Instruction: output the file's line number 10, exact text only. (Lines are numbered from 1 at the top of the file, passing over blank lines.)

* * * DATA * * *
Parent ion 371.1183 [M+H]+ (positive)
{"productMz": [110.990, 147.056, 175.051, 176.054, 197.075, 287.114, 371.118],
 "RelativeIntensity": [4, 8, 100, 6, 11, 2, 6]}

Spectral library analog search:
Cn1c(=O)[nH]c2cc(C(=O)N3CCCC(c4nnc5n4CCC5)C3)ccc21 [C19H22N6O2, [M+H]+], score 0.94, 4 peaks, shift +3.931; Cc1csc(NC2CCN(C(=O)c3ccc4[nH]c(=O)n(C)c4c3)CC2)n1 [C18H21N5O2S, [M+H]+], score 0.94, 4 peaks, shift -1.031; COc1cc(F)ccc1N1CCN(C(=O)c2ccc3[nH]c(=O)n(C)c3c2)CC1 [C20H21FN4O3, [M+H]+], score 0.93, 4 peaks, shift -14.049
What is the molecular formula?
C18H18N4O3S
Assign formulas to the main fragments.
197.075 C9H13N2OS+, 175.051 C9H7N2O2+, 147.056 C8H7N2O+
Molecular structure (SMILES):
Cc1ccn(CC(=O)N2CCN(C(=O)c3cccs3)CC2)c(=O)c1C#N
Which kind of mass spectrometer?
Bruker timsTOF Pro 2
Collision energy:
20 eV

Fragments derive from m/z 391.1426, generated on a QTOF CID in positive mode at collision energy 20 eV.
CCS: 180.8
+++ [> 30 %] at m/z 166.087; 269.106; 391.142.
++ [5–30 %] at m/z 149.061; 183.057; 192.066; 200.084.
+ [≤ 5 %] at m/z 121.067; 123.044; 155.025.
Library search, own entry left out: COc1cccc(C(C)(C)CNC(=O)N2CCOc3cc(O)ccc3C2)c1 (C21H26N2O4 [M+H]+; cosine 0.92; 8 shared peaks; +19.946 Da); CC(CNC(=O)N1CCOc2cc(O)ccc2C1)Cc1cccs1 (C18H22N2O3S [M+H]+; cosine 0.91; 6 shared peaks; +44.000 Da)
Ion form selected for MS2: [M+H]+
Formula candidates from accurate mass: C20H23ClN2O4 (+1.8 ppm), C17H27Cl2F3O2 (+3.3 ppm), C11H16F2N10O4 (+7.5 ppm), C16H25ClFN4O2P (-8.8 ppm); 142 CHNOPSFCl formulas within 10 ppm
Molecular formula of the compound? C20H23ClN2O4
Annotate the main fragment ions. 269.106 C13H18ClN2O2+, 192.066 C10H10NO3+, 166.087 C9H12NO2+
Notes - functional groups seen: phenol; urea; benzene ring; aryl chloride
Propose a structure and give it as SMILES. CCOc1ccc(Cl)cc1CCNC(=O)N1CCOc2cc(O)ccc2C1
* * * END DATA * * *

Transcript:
Molecular structure (SMILES):